In fiction, I personally recommend that you find something in your book that is a bit odd or you know the reader will stop and re-read while thumbing/scrolling the pages.
Take my first piece of fiction, "Blue Ringed Octopus Delight." I came up with the name because the female Asian character has a tattoo of a blue ringed octopus-which are very deadly sea creatures. You do not want one of those guys to inject their toxins in you. She is a hot asian girl and could be a "delight" to spend some quality time with. So I combined the two thoughts to come up with the title.
Let's stop for a moment. Refer back to Stephen King's book called "It." Great book and it was made into a movie. Currently they are planning a remake of "It" and will break it into two movies. For me personally, the book name "It", just doesn't cut it. Ha Ha. I would have gone with something like this, "They All Float Down Here."
Okay back to me. Sometimes you get stuck or rushed. That is what happened to the follow-up novella to "Blue Ringed Octopus Delight." I had a great title all picked out. However, time and money became an issue with the artwork that matched up to the title. I couldn't find anyone who could create what I needed. So the title went on the backburner and I hope and pray that I can use it for Part Four which will be a novel in the series. I already have a great title worked out for Part Three, which is another novella.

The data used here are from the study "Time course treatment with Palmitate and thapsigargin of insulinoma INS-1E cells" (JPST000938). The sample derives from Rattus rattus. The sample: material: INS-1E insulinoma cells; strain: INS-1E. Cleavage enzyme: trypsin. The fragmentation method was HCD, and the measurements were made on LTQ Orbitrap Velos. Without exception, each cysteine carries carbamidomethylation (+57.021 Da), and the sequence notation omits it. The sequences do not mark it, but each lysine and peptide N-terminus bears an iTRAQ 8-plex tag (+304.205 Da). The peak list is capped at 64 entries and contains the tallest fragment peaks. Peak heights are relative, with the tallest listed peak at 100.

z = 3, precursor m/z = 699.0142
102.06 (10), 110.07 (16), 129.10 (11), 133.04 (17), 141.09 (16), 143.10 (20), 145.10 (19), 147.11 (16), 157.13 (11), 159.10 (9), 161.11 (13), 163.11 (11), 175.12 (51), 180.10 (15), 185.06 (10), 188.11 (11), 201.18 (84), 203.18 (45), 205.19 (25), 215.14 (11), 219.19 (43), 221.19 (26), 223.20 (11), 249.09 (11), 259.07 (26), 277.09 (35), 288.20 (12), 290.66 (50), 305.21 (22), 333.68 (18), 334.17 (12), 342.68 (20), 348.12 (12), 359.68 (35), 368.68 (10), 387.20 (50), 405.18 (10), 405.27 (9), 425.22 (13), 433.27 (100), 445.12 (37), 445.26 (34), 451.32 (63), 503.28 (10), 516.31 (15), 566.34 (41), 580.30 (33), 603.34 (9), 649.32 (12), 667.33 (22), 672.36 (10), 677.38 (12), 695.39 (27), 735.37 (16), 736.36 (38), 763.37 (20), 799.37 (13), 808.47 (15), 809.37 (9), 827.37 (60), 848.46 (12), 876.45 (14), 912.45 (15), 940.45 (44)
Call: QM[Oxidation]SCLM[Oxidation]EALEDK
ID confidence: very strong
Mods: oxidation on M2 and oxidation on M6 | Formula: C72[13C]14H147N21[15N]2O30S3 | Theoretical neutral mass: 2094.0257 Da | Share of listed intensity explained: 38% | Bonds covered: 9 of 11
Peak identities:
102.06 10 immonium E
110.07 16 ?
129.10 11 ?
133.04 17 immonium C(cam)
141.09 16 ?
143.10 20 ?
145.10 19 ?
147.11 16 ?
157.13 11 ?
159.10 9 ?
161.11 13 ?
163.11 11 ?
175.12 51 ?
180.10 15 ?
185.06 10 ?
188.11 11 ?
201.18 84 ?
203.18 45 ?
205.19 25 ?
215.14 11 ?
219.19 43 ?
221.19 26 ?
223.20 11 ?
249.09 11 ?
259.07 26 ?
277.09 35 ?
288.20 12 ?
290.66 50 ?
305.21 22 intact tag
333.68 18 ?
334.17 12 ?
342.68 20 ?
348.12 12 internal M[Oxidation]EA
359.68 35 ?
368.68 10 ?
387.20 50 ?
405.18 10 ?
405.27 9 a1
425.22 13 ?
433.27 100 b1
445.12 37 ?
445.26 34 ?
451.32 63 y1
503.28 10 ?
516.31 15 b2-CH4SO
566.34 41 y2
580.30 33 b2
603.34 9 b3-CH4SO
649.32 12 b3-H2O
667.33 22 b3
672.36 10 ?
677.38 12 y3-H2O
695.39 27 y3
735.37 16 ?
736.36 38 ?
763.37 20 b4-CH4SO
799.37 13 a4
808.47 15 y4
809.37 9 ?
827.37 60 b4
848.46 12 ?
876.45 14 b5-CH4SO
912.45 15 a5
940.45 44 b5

So I had to come up with a title on the run and I chose, "Dead In The Water." It made perfect sense considering the number of dead bodies that end up in the water. After it was published on Amazon Kindle, I found that several other people had ebooks by the same name, including one very famous author. Lucky for me and for you….budding author, book titles cannot be copyrighted. Whew. I darn near downloaded in my pants when the title popped up in my google search and it wasn't by me.
So in summary, grab a pen and paper. While reading/editing your ebook for the 50th time or however many times you so chose….write down two to five words that jump out at you. Grab the words that you feel your reader is going to "pop eyeballs" at. That can and should be your book title. There are folks out there who say your book title should reflect what is in your ebook. That isn't always possible and let's face it, your favorite author whose work is sitting in hardcover on the bookstore shelf, usually has jackshit to say about the title. "It." Really? I doubt that was Stephen's choice. Look at the books you have purchased over the years. How many of them really told you what the story was going to be about. My serious guess would be not a hell of a lot.
Covers are so much more important, when it comes to attracting your target market. A grandma sitting in her rocking chair with a cute kitty cat, would not leave you to believe a book is about a serial killer targeting children. Yet in the indie publishing, we see folks putting up ebooks like this. I made the same mistake myself with the first cover of "Blue Ringed Octopus Delight"and I changed it after the first month when it dawned on me, "Holy Crap. People might think this is a romance" Not even close.
I hope this helps you out with your titles and covers and I wish you success.